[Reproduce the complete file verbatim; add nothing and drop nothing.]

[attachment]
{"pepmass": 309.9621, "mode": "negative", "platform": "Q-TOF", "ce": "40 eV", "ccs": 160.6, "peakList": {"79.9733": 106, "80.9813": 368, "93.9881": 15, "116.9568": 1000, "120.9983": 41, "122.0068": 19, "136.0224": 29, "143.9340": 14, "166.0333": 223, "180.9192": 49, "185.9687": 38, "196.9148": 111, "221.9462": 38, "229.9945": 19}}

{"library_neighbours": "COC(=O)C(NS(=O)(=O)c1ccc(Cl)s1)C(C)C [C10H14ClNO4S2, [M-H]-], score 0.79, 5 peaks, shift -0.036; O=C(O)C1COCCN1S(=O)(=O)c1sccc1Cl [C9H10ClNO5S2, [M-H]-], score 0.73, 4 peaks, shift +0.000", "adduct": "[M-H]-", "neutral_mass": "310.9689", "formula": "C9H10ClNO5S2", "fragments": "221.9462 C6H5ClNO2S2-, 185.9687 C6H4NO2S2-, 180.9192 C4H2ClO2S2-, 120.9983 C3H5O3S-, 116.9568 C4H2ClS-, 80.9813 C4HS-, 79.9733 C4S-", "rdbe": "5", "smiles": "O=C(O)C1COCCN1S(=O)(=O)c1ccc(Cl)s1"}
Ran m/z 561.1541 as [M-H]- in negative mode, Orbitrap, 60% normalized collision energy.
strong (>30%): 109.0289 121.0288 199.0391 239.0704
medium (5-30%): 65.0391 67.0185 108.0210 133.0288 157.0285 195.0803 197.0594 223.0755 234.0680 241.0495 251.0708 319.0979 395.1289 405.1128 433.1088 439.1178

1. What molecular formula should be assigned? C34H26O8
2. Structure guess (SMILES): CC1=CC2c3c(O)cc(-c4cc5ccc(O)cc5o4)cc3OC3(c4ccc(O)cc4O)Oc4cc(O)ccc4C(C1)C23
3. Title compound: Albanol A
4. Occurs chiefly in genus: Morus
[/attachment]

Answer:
{"pepmass": 309.9621, "mode": "negative", "platform": "Q-TOF", "ce": "40 eV", "ccs": 160.6, "peakList": {"79.9733": 106, "80.9813": 368, "93.9881": 15, "116.9568": 1000, "120.9983": 41, "122.0068": 19, "136.0224": 29, "143.9340": 14, "166.0333": 223, "180.9192": 49, "185.9687": 38, "196.9148": 111, "221.9462": 38, "229.9945": 19}}

{"library_neighbours": "COC(=O)C(NS(=O)(=O)c1ccc(Cl)s1)C(C)C [C10H14ClNO4S2, [M-H]-], score 0.79, 5 peaks, shift -0.036; O=C(O)C1COCCN1S(=O)(=O)c1sccc1Cl [C9H10ClNO5S2, [M-H]-], score 0.73, 4 peaks, shift +0.000", "adduct": "[M-H]-", "neutral_mass": "310.9689", "formula": "C9H10ClNO5S2", "fragments": "221.9462 C6H5ClNO2S2-, 185.9687 C6H4NO2S2-, 180.9192 C4H2ClO2S2-, 120.9983 C3H5O3S-, 116.9568 C4H2ClS-, 80.9813 C4HS-, 79.9733 C4S-", "rdbe": "5", "smiles": "O=C(O)C1COCCN1S(=O)(=O)c1ccc(Cl)s1"}
Ran m/z 561.1541 as [M-H]- in negative mode, Orbitrap, 60% normalized collision energy.
strong (>30%): 109.0289 121.0288 199.0391 239.0704
medium (5-30%): 65.0391 67.0185 108.0210 133.0288 157.0285 195.0803 197.0594 223.0755 234.0680 241.0495 251.0708 319.0979 395.1289 405.1128 433.1088 439.1178

1. What molecular formula should be assigned? C34H26O8
2. Structure guess (SMILES): CC1=CC2c3c(O)cc(-c4cc5ccc(O)cc5o4)cc3OC3(c4ccc(O)cc4O)Oc4cc(O)ccc4C(C1)C23
3. Title compound: Albanol A
4. Occurs chiefly in genus: Morus